Homily 6th Sunday Ordinary Time – 11th February 2024

Homily 6th Sunday Ordinary Time – 11th February 2024

This first reading today is a few verses from the Old Testament book of Leviticus, one of the books of the Mosaic Law. And it lays out the process of diagnosing and quarantining cases of Leprosy, a process that was followed not only among the Hebrews but among many nations.

Leprosy was a fearsome disease, highly contagious and fatal. And to separate the infected from the healthy, no doubt did a good bit to control the spread of the disease. Still, there were a good many other diseases, even more fatal, more common, and more contagious tan leprosy – tuberculosis, smallpox etc. But people who suffered from these were not made to cover their faces, wear a bell, leave the camp, and warn away anyone who might come nearby yelling out their uncleanliness. In the literature of so many cultures, leprosy was so uniquely despised, it was worse than contagious, even worse than fatal…it was ugly. It was not easy to be compassionate towards a leper. It was much easier to be disgusted, to be repulsed.

It seems to me that in this Gospel reading, that even before the leper was healed, Christ had worked his miracle simply by reaching out and touching the man.

In a place of disgust, Christ put compassion. The real manifestation of God’s power in this is not that one sick person is made healthy, but rather in the fact that a person universally help to be repulsive, unlovable, even evil, is in fact loved, is the object of God’s mercy and compassion.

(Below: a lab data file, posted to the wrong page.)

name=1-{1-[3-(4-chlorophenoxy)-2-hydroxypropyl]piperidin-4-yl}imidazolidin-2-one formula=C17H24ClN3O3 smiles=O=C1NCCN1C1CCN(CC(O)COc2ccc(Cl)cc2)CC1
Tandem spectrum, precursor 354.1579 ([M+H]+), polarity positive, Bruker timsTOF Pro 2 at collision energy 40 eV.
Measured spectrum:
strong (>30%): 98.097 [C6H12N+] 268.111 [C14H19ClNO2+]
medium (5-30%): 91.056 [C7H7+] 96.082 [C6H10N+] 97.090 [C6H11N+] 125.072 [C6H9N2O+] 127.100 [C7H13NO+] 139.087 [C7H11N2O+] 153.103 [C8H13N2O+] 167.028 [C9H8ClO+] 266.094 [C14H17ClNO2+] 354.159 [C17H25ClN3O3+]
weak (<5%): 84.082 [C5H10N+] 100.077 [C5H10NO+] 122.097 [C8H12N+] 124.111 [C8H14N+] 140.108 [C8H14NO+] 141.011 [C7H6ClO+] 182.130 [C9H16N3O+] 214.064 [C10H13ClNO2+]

And that is a miracle indeed. A miracle that heals not only leprosy, but heals as well human fear, human prejudice, human inability to love where and when the need is greatest.

Because of its ugliness, leprosy became for the Hebrew, and so many others, a symbol of everything that is ugly and frightening and evil. Human beings have always found a peculiar sort of satisfaction in lumping together all their anxiety and fear and disgust, and destroying it, banishing it from camp, burying it. Thinkers over the years have even proposed that we can’t really chase away that ugliness because it is in us. One has only to read some of the ugliness that is on display on social media these days. What we really fear is ourselves, the ugliness, the deformity that is in each of us.

So, as always, it is Jesus Christ who gathers up for us in himself all of these half-formed insights and gives them clear and forceful expression in the real lives of real people. That is how fear is overcome. That is how the broken and the weak are made whole and strong. The leper brough the dark and frightening side of his nature, and laid it out before Christ. And so for us, we must as confidently as the leper, bring our tears and failings to Christ, and with the same words, as his, ‘if you will it, you can heal it.’

Christ’s answer will be for us as it was then; ‘Of course I will. Be healed.’